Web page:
Gauguin was a sailor and then a stockbroker, although he had always been fascinated by art.
Exoticism in his veins
Eugène Henri Paul Gauguin was born in Paris in 1848 to a French father and a South-American mother. After spending a happy childhood with his maternal grandfather in Lima, in 1855 he returned to France, where he completed his studies. He was a sailor and then a stockbroker, although he had always been fascinated by art. In fact, he made art his profession after meeting Pissarro and being fired because of the stock market crash that occurred on 1883. Family life, of course, couldn’t but bother a restless soul as his: Paul left thus his Danish wife and children in Denmark, where he had moved in the meantime, to return to Paris and fully devote himself to his passion.
His “terrible itching for the unknown”
Driven by the “terrible itching for the unknown”, as he wrote in a letter dated 1886, Gauguin explored the world and art to investigate himself. Over time, he experimented with many techniques, such as painting, woodcut, pottery and wooden sculpture, taking inspiration from the Oriental and Japanese craft and the Inca pottery he had admired during the period of his childhood he spent in Peru. Besides, the corrupt industrialized society in which Gauguin lived fueled his desire for contact with a pure humanity, which he initially believed could be found in what he called the “wild and primitive” Brittany. However, his stay didn’t last that long: being adamant about his desire to immortalize an even more uncontaminated world, Gauguin decided once again to pander to Baudelaire’s “invitation to travel” by going to Panama first and to Martinique later.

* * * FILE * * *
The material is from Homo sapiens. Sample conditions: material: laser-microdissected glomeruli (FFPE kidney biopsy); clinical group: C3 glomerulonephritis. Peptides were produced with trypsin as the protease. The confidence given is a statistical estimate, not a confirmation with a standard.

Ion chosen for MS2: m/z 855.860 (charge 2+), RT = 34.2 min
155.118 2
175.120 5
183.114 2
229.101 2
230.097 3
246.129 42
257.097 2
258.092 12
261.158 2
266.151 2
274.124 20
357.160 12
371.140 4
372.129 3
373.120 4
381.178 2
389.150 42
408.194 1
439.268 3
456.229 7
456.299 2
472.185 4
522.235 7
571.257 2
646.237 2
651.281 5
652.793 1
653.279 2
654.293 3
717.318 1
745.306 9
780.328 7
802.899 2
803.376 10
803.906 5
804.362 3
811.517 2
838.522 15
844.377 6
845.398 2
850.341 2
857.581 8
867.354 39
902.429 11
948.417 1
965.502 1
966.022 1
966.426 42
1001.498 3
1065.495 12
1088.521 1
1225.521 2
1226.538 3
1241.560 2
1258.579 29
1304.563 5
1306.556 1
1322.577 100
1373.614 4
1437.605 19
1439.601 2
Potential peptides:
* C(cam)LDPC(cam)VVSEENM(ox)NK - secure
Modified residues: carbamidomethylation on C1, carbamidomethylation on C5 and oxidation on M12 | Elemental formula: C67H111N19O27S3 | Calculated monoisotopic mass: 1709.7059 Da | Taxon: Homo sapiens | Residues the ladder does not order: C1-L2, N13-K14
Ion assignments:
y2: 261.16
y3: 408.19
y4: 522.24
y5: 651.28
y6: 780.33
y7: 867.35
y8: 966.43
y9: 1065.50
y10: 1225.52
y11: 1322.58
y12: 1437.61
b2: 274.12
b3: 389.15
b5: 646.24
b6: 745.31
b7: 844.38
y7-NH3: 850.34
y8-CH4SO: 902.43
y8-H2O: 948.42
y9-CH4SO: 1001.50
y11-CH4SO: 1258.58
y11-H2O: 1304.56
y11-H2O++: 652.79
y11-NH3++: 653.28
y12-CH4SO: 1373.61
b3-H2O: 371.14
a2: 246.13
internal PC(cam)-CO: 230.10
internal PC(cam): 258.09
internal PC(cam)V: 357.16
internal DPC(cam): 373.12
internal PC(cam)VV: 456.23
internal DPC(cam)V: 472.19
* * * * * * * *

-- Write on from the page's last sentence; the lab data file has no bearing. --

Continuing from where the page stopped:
Paul Gauguin, Self-Portrait with Halo and Snake, 1889, National Gallery of Art, Washington DC.
“Je suis un sauvage”
Once he had left Martinique and the very troubled life with Van Gogh in Arles behind, in 1891 Paul left towards Tahiti. The oeuvre produced in the Polynesian years is very large, thanks to the luxuriant nature that finally appeared to him like that lost paradise that was hard to find in western civilization: it’s mostly scenes of daily life and images of natives, wooden bas-reliefs and statues depicting the idols of magic rituals revealing his notable interest for occultism and for symbolism. His love for that land was so deep that the artist defined himself as “a savage” and used to portray himself as such in his self-portraits. In addition, Gauguin found in the exotic women he used to portray – who finally had become iconic and whom he used to portray with marked contours and flat and brilliant colors laid down with uneven brushstrokes – the materialization of the ideal of the primordially free and happy human being, an ideal that he had consistently pursued during his life.
Paul Gauguin, Arearea, 1892, Musée d’Orsay, Paris.
A Grand Palais for a grand exhibition
The Grand Palais in Paris is currently holding the exhibition “Gauguin l’alchimiste” (meaning Gauguin the alchemist), which will end on January 22, 2018. The exhibition displays more than 200 masterpieces by the prolific artist: paintings, drawings, prints and those potteries and sculptures that Gauguin himself defined as the “results of my great madness”. Gauguin died in 1903 in his “Maison du Jouir”, built in Maori-style in Atuona, in the Marquesas Islands, after having expressed his point of view on life with the monumental painting “Where do we come from? What are we? Where are we going?”: three questions that every man has asked himself since the dawn of time without receiving an answer. Every man, whether savage or not.